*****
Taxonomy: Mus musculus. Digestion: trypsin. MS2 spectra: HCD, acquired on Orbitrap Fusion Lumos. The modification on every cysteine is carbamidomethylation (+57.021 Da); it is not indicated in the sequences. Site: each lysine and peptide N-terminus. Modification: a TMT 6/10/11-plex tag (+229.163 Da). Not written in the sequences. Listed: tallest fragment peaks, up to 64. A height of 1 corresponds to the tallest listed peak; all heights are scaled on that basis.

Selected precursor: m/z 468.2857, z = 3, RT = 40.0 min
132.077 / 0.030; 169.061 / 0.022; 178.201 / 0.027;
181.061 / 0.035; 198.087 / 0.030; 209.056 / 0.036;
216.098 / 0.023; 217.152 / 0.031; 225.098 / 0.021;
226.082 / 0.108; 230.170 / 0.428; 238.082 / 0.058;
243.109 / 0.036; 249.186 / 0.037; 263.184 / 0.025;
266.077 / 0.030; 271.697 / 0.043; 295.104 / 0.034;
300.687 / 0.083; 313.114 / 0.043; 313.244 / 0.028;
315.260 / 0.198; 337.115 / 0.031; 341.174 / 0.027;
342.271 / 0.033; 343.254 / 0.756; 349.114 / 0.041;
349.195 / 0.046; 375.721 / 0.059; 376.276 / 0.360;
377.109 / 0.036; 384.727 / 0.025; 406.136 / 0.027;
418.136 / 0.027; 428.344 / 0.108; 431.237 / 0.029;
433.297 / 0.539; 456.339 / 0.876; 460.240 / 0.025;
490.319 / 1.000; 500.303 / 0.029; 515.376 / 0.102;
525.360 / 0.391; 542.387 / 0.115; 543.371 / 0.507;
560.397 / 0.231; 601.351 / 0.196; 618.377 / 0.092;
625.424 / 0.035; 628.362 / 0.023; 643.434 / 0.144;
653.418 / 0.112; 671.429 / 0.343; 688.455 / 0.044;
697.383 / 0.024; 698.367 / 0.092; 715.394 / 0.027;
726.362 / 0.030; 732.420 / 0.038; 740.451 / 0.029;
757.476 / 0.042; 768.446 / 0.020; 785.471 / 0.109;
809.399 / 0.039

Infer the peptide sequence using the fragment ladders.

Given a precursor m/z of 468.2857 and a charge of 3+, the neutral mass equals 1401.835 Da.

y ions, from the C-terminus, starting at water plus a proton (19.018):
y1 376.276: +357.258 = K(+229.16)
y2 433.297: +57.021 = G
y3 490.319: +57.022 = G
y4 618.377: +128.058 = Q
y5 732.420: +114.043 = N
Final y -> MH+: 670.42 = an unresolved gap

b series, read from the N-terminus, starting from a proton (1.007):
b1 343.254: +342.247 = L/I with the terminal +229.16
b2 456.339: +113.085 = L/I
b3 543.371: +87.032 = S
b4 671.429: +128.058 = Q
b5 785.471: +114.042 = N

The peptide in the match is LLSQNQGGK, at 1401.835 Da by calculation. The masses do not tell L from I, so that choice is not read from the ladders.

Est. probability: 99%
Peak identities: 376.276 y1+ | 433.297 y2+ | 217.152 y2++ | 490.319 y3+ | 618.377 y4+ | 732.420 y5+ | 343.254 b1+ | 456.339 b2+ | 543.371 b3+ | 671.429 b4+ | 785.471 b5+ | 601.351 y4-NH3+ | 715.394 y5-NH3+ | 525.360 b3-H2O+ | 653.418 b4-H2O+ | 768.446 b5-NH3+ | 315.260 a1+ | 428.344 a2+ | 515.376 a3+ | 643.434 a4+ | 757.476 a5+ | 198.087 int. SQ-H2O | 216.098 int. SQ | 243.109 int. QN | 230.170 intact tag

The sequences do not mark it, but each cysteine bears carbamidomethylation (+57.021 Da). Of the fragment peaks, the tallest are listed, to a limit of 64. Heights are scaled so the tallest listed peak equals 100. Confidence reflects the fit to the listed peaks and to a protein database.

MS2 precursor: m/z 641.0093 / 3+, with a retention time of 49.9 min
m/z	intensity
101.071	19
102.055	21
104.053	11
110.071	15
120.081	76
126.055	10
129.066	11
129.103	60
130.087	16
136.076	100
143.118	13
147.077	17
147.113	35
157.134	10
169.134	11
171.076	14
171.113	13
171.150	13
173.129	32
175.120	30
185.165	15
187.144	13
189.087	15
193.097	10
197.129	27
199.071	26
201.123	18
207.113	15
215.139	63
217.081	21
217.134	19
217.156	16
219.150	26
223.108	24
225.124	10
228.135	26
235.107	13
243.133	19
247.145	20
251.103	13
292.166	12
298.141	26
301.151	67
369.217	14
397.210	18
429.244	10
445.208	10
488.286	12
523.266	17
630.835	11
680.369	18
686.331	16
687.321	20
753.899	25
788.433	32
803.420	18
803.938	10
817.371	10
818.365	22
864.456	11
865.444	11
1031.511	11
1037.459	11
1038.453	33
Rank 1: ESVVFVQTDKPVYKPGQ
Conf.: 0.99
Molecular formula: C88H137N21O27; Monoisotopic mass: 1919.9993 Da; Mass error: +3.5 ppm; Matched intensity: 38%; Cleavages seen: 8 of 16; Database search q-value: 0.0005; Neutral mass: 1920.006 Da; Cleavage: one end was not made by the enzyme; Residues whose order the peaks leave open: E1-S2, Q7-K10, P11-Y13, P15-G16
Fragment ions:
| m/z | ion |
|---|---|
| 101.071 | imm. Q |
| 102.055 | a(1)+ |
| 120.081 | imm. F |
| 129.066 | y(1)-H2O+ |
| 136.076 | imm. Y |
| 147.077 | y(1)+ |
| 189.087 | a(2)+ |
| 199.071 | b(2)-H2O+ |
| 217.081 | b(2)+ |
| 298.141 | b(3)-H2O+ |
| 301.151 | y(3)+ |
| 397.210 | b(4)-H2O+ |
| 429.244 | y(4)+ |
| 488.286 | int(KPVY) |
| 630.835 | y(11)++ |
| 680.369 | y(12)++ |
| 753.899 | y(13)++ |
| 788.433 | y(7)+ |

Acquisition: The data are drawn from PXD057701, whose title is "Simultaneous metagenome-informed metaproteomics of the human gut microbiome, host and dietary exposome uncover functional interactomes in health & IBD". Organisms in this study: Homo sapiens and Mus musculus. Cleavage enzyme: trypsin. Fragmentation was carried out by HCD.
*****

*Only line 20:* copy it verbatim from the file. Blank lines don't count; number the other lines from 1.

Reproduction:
653.418 / 0.112; 671.429 / 0.343; 688.455 / 0.044;